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Yes, Obamacare Is Romneycare

Posted on March 22 2010 3:30 pm
I am: Alex Knepper. 20 years old. Republican. Classically liberal. Atheist. Gay. Contrarian. I support: Laissez-faire capitalism. A robust foreign policy. Social tolerance. Individualism. Reason. I oppose: Statism. Collectivism. Government schools. Psychiatry. Religion -- especially Islam. I admire: Aristotle. Epictetus. John Taylor Gatto. Rudy Giuliani. Barry Goldwater. Rudy Giuliani. Friedrich Hayek. Christopher Hitchens. H.L. Mencken. Ludwig von Mises. Camille Paglia. Isabel Paterson. Ayn Rand. Robert Spencer. Thomas Szasz.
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Farewell, Mitt.

As they cast the 216th vote last night, Nancy Pelosi and her minions also smashed Mitt Romney’s presidential ambitions. There is literally no substantial difference between Obamacare and Romneycare. The fundamentals are exactly the same: an individual mandate is placed upon all citizens to purchase health insurance, with subsidies handed out to those in the lower-income strata. And more: insurance companies cannot deny coverage based upon pre-existing conditions, and new bureaucracy is enacted to comply with the new laws.

Massachusetts has seen the future, and the verdict from the citizenry is in: it doesn’t work. Consider the following:

A Rasmussen poll from June 2009 indicates that only a quarter of the state’s residents consider the plan a success, and two-thirds of Republicans consider it an outright failure:

Only 10% of Bay State voters say the quality of health care has gotten better as a result of the reform plan while 29% say it has gotten worse. Most (53%) say the quality of care has not changed.

By a 37% to 17% margin, Massachusetts liberals consider the program a success. By a 55% to 18% margin, conservatives in the state say it’s been a failure.

From a partisan perspective, Democrats are fairly evenly divided with 49% not sure if the reform effort has been a success or a failure. Sixty-six percent (66%) of Republicans say it’s been a failure.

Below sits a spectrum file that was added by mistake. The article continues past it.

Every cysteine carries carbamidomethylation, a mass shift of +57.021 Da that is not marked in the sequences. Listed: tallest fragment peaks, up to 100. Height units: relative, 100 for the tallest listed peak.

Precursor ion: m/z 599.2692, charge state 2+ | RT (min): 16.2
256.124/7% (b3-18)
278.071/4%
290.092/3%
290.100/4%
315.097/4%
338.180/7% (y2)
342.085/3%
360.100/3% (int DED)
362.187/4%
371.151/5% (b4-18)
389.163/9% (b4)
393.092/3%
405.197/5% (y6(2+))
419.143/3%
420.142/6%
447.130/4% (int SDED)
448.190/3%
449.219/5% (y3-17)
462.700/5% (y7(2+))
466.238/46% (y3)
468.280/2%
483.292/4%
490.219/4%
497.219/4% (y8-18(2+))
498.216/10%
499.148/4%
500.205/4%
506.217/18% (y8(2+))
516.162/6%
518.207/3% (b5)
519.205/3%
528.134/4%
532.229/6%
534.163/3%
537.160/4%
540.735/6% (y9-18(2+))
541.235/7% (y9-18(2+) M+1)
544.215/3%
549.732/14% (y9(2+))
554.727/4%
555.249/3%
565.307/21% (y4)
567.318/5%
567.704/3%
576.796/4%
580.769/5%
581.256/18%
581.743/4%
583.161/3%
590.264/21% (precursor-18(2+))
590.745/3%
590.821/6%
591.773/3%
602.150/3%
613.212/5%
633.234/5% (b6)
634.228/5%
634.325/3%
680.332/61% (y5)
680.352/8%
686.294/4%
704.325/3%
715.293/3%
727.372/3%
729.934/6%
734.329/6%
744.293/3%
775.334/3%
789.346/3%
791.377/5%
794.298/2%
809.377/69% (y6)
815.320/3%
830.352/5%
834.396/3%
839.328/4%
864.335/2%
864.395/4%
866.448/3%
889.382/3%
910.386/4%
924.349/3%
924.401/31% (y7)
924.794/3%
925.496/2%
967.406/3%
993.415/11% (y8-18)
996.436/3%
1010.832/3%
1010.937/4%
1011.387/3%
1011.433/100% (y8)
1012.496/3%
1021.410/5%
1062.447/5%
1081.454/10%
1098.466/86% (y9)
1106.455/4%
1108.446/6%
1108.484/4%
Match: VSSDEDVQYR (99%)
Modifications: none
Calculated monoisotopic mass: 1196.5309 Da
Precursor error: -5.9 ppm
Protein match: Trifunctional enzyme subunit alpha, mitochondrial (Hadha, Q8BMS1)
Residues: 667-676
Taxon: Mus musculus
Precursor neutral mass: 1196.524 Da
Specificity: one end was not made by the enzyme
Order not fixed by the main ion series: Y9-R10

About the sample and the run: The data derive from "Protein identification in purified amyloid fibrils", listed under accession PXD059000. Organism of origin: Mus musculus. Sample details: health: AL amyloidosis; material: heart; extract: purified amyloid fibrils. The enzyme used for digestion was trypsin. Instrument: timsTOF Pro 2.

Michael Tanner of CATO considers the plan an outright failure:

According to insurance industry insiders, the plans are too costly for the target market, and the potential customers- largely younger, healthy men-have resisted buying them. Those who have signed up have been disproportionately older and less healthy. This should come as no surprise since Massachusetts maintains a modified form of community rating, which forces younger and healthier individuals to pay higher premiums in order to subsidize premiums for the old and sick.

Thus, between half and two-thirds of those uninsured before the plan was implemented remain so. That’s a far cry from universal coverage. In fact, whatever progress has been made toward reducing the ranks of the uninsured appears to be almost solely the result of the subsidies. The much ballyhooed mandate itself appears to have had almost no impact.

The Massachusetts plan might not have achieved universal coverage, but it has cost taxpayers a great deal of money. Originally, the plan was projected to cost $1.8 billion this year. Now it is expected to exceed those estimates by $150 million. Over the next 10 years, projections suggest that Romney- Care will cost about $2 billion more than was budgeted. And the cost to Massachusetts taxpayers could be even higher because new federal rules could deprive the state of $100 million per year in Medicaid money that the state planned to use to help finance the program.

Romney has attempted to address these criticisms, trying desperately to distinguish his plan from Obamacare in some substantial way. But these efforts have fallen maddeningly short: the only real difference he has been able to point out, time and time again, is that Obamacare is a federal effort, while Massachusetts’ plan was state-enacted, allowing for federalism.

Well, obviously. But that doesn’t mean that the plan isn’t a miniature version of something Nancy Pelosi gushed over. Romney, in the interview linked to above, called Congressional Democrats “neo-monarchists” for trying to ram through the current bill. What does this make him, exactly?

The odds of the other presidential contenders — let alone the Tea Party movement — allowing Romney to get away with these obfuscations is approximately nil. Mitt Romney may stand tall in the polls right now, but just as his support in 2008 was paper-thin, we will see him fall again. Let us not forget that in Iowa, Romney spent millions of his own dollars on a socially conservative makeover. But Mike Huckabee, with his genuine social conservatism, steamrolled Mitt over the period of a few short months with little more than his own sincerity. In other words: once the real thing came along, Mitt was finished. As Mitt tries to cast himself as a pro-capitalist, free-market champion, will history repeat itself in 2012?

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